Ten recommendations for women's football

A Danish Football Association committee, headed by a former prime minister of Denmark, has published a series of recommendations for developing and strengthening the women's game.

Denmark reached the UEFA Women's EURO 2017 final
Denmark reached the UEFA Women's EURO 2017 final ©DBU

On 9 May, a special committee tasked with increasing the number of women and girls playing football in Denmark presented a series of recommendations aimed at strengthening and promoting the women's game.

After almost two years of deliberations, the committee, which was established by the Danish Football Association (DBU) in 2016, unveiled its final report – which includes three overarching goals and ten specific recommendations for fostering the development of women's football – at a major press conference.

Within ten years, the committee wants to see more women and girls playing the game, more women in positions of authority at local clubs (e.g. on clubs' boards), and more women refereeing high-level matches – in both women's and men's leagues.

The committee, which was tasked with identifying ways of achieving sustainable growth and development in women's football – all with the goal of improving women's health and well-being and empowering women working in the world of football – was chaired by former Danish Prime Minister Helle Thorning-Schmidt, who is now chief executive of Save the Children International.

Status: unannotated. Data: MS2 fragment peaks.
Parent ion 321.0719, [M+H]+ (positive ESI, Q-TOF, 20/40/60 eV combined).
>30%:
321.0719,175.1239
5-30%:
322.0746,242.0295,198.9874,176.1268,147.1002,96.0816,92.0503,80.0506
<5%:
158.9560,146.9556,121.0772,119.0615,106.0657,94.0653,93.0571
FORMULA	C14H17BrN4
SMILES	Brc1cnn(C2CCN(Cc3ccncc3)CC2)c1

"Since the Danish women's national team reached the final of the Women's EURO in the summer of 2017, interest in girls' football has increased significantly in Denmark. We need to take action now, unless we want the countries around us to overtake us with their ambitious plans for the development of women's football," she explained.

The committee has set three major targets for the female game:
1) At grassroots level, football should strive to become Denmark's most popular sport among women and girls. By 2025, the DBU should have at least 135,000 girls playing football in Denmark (compared with about 65,000 in 2018).
2) At professional level, the national women's team should seek to win a Women's EURO, a Women's World Cup or an Olympic football tournament within the next ten years.
3) Within ten years, one third of all registered footballers in Denmark should be women. Also, women should make up one-third of the DBU's board. Accordingly, one third of all resources should be allocated to women.

The committee's full report (in Danish and in English) can be found here

This article originally appeared in UEFA Direct 179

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